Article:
Requests for information of public interest regress in Romania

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The number of requests for information of public interest filed with local public administrations decreased in 2008 from 2007, reveal findings in a recent report conducted under the Phare project ‘Information of Public Interest – A Fundamental Right, not a Favour!’
The report indicates that most of the requesters of information of public interest were citizens.

As of the type of information that interested the citizens at the level of all the institutions monitored by the report, most of the requests for information of public interest were for provision of normative acts, followed by requests about the use of public money.

Most of the respondents in the report believe they are more informed about the activity of local institutions/authorities that are closer to the citizens including the town halls, the local councils and even, particularly, the Presidency.

The knowledge degree gets less for central institutions – Parliament and Governemnt.
The report indicates that the citizens say they are most interested in the activity of town halls, local and county councils. Last among the interest of the citizens is the activity of Romania’s Parliament, with 43 percent of Romanians saying their interest in the activity of Parliament is non¬existing or small.

The report also shows that Romanians trust more the information presented on TV (64 percent have quite high confidence or very high confidence in it) and the radio (54 percent) than in information issued by official sources (in which 38 percent have quite high confidence and 15 percent very high confidence).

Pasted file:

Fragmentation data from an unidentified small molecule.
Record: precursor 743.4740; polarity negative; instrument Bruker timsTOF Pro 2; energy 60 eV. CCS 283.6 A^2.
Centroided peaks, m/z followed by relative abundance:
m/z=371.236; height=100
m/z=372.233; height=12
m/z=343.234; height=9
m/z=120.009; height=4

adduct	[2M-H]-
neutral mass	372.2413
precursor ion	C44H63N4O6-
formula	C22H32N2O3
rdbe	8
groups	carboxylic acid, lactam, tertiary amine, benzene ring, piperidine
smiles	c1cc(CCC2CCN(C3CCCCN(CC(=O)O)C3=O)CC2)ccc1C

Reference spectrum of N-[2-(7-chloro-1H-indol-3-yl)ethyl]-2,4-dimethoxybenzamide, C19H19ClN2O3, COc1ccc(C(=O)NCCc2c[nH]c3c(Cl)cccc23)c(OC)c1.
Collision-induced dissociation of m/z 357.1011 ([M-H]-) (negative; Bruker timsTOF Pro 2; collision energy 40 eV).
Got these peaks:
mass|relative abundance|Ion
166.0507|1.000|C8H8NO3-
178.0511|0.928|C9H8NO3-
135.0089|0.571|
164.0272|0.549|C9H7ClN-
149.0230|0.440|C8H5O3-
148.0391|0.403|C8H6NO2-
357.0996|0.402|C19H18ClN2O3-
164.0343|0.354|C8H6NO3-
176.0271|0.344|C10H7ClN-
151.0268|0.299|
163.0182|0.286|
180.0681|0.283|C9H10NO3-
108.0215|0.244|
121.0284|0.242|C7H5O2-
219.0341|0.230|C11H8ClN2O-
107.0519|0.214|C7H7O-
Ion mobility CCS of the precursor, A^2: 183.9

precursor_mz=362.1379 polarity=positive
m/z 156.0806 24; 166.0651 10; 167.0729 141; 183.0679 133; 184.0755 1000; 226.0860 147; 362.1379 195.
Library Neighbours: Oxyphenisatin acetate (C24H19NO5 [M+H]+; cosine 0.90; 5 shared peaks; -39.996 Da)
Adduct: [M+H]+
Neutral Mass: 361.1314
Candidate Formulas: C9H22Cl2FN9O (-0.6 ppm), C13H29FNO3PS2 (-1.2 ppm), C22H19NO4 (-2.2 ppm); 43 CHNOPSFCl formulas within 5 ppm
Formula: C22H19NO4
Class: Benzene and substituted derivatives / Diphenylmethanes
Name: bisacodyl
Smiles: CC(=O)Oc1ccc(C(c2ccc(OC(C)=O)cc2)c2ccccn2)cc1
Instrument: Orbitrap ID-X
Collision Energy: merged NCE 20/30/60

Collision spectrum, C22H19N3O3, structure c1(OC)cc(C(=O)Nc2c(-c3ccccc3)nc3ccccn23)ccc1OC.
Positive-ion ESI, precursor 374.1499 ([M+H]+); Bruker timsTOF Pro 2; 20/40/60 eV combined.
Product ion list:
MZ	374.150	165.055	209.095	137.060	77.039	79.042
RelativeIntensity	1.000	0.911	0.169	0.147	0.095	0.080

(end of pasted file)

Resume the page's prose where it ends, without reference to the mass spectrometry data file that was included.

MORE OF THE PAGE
The print media and the Internet command the trust of less than 50 percent of the Romanians.

As many as 85 percent of those saying they have filed requests for information with public institutions/authorities say they have received an answer, most of them said ‘right away,’ while 7 percent say they have got no answer, although the 30-day deadline has long passed.

The report suggests the establishment of a single system for the management of information of public interest; harmonising fees for document copying by introducing a maximum value;

expanding the list of public information categories to include financial information – such as annual public procurement plans, public procurement contracts, loans taken out – as well as continuing special training programmes for the civil society in promoting the right of free access to public information.

‘What we intend to do in the time ahead is to campaign, through all available media, for the standardisation of the display of information of public interest.

We want some information we believe are imperiously necessary to be notified to the citizens – such as institutional management, activity, staff and financial management – to be posted on the websites of the public institutions, be them ministries, town halls, county councils or prefectures,’ says Programme Manager with the Institute for Public Policies (IPP) Elena Iorga.

The report was conducted under a Phare project implemented by IPP, in partnership with the Centre for Independent Journalism (CJI).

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